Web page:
Non-profits and scholarships that are helping save Earth
We are living at a critical moment in time for the preservation of our planet. We depend on our natural environment for food, water, recreation, inspiration and life itself. Saving our planet will need more than good intentions by those who identify as environmentalists — it will require the removal of historic barriers that have traditionally excluded Black, Indigenous, and People of Color (BIPOC) from the outdoors and the conservation movement.Currently, people of color in the US are three times more likely to be “nature deprived” — meaning they have less access (and in some cases no access) to parks, paths, and green spaces. Investment in programs that create access and diversity in the outdoors is more important than ever. The US will have a nonwhite majority population by 2044. If this new majority lacks access to the outdoors and a connection to nature, it will be difficult to mobilize conservation efforts. We need diversity in the outdoors to help save our planet.
“Passion to Profession”
With a growing awareness of the need to break down barriers to outdoor access, many BIPOC-led organizations are getting more underrepresented people into the outdoors. Organizations like Outdoor Afro, Latino Outdoor, and Indigenous Women Hike are examples of non-profit organizations that have helped to create a sense of safety and inclusion for the BIPOC community in the outdoors. Having leaders at the forefront of these organizations and leading wilderness trips helps young people of color see themselves in this space, and even as leaders themselves. This “passion to profession” approach inspires, cultivates and supports the next generation of diverse outdoor and environmental conservation leaders.
At the educational level of the “passion to profession” pipeline, scholarships like the Doris Duke Conservation Scholars Program (DDCSP) support college students who are traditionally absent from environmental conservation. Funded by the Doris Duke Charitable Foundation, this program seeks to prepare a diverse group of early career college students to become future conservation leaders. DDCSP targets college freshman and sophomores at four year institutions and provides two eight-week summer experiential learning and internship opportunities where students gain hands on field research experience, engage with conservation professionals, and get professional development training.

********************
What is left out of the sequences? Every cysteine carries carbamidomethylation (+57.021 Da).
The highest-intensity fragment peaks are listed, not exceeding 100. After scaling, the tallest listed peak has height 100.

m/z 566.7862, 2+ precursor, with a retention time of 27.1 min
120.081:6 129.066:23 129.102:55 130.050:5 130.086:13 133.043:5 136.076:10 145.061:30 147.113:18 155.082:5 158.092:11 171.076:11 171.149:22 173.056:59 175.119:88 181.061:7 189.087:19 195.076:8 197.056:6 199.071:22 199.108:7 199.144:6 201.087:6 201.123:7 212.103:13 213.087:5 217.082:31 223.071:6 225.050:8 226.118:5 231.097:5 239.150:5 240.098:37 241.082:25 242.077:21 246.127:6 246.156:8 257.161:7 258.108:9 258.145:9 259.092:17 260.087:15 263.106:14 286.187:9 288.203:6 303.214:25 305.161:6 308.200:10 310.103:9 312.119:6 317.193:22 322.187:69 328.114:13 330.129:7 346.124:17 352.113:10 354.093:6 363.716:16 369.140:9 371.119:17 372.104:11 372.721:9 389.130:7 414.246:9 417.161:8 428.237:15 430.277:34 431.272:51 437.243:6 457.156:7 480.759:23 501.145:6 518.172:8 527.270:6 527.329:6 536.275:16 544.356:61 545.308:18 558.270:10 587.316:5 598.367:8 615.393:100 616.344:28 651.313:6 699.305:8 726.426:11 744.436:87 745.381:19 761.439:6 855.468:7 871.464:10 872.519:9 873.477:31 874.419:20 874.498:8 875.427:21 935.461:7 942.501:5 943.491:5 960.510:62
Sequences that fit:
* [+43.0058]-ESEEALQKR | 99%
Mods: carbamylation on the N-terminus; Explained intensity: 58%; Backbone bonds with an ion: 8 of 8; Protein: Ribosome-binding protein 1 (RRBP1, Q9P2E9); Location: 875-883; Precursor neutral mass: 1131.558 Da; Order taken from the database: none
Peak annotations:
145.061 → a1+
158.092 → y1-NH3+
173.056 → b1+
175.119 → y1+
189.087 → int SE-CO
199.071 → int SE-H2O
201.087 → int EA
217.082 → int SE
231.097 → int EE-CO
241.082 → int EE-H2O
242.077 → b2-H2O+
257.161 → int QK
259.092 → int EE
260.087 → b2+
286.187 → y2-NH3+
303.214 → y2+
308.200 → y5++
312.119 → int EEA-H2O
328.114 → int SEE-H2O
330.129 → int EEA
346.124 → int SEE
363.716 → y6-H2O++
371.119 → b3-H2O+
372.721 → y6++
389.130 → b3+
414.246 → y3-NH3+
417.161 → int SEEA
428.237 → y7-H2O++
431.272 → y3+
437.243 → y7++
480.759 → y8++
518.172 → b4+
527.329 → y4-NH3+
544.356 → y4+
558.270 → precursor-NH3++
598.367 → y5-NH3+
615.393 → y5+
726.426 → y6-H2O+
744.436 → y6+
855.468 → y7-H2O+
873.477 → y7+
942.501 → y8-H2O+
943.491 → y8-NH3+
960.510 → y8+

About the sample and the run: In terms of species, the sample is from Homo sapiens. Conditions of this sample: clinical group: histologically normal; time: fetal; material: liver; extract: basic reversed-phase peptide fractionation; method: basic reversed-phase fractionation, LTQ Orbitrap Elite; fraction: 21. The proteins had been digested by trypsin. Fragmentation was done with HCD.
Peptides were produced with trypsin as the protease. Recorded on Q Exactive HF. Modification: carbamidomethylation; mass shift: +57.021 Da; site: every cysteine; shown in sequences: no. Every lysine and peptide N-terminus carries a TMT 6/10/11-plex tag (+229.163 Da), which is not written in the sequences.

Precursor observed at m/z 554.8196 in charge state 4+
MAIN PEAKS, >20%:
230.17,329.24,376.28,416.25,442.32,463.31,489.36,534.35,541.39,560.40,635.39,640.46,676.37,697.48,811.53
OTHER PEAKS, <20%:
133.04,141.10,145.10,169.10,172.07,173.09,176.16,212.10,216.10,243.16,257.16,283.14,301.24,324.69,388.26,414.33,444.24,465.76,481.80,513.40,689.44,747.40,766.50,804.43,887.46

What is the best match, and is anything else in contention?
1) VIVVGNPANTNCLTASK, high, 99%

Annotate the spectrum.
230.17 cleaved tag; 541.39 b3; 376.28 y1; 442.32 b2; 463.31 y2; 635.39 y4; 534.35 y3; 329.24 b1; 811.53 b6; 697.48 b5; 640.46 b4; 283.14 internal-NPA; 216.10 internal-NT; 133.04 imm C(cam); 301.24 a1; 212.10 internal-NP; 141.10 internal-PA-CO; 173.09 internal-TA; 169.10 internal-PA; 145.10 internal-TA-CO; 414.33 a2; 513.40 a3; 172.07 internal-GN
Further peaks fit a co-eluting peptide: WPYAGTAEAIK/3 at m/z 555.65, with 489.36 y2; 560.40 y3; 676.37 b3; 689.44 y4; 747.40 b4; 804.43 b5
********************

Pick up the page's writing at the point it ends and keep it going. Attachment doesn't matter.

These summer programs take place between academic years and come with a $4,400 stipend each summer along with housing support to alleviate financial barriers for participation. Year-round mentoring, and a “Scholars for life” approach helps to ensure that Scholars receive support throughout their careers and are part of a national and global network of Doris Duke Scholars. By leveling the playing field, DDCSP helps students from underrepresented groups leave college with skills and experience that make them more competitive when applying for jobs and graduate school.
Momentum for Diversity
More companies and non-profits are committing to take action to improve DEI (Diversity, Equity, Inclusion). Teresa Baker of Martinez, launched the Outdoor Industry CEO Diversity Pledge over two years ago — calling on the industry to commit to diversifying. Since then, other companies like Camber Outdoors have launched similar pledges that aim to advance DEI at the industry level. About 200 outdoor industry CEOs have taken diversity pledges, showing their commitment to achieving a more equitable and inclusive workspace.
Organizations like the Sierra Club have created a Department of Equity, Inclusion, and Justice, which aims to center key principles of equity, justice, and inclusion in their work to build a healthy, welcoming, and sustainable community that celebrates people from all walks of life. These steps towards creating more inclusive workspaces can help create pathways for diverse leadership. Continued evaluation will be needed to determine their effectiveness.
We Need to Go “All In”
The future of our planet depends on all of us, and an “ALL IN” approach is the only way we will be able to make a difference. As we connect the dots between a love for outdoor recreation and well paying, dynamic conservation professions, we can’t sugar-coat the lack of inclusion in outdoor spaces and the continuing lack of opportunity this creates for minority groups. The adventure sports covered in ASJ inspire children and adults to appreciate our rivers and mountains, forests and ocean, and we need to ensure that everyone has access to these outdoor spaces. DEI initiatives are moving us in the right direction, but we have a long way to go. We can’t solve the problem until we admit there is a problem in the first place. That is our only hope for a vibrant, diverse, and effective conservation movement that truly makes a difference.
Justin Cummings, Ph.D. is the founding, and former, program director of the UCSC Doris Duke Conservation Scholars Program and is currently the Mayor for the City of Santa Cruz.